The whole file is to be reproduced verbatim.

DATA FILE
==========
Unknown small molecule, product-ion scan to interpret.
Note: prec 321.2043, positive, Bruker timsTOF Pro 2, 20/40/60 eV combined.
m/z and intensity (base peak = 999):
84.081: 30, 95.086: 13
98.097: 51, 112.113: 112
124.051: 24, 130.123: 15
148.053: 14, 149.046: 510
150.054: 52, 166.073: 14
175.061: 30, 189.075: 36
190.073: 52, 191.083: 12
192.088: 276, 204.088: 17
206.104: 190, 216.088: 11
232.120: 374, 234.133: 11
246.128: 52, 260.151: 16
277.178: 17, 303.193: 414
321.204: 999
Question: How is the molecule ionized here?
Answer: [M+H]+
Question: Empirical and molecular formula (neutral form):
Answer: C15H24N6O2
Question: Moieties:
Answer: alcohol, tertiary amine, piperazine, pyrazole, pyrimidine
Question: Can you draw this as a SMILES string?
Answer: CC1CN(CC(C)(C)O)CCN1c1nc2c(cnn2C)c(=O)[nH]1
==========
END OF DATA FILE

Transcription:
Unknown small molecule, product-ion scan to interpret.
Note: prec 321.2043, positive, Bruker timsTOF Pro 2, 20/40/60 eV combined.
m/z and intensity (base peak = 999):
84.081: 30, 95.086: 13
98.097: 51, 112.113: 112
124.051: 24, 130.123: 15
148.053: 14, 149.046: 510
150.054: 52, 166.073: 14
175.061: 30, 189.075: 36
190.073: 52, 191.083: 12
192.088: 276, 204.088: 17
206.104: 190, 216.088: 11
232.120: 374, 234.133: 11
246.128: 52, 260.151: 16
277.178: 17, 303.193: 414
321.204: 999
Question: How is the molecule ionized here?
Answer: [M+H]+
Question: Empirical and molecular formula (neutral form):
Answer: C15H24N6O2
Question: Moieties:
Answer: alcohol, tertiary amine, piperazine, pyrazole, pyrimidine
Question: Can you draw this as a SMILES string?
Answer: CC1CN(CC(C)(C)O)CCN1c1nc2c(cnn2C)c(=O)[nH]1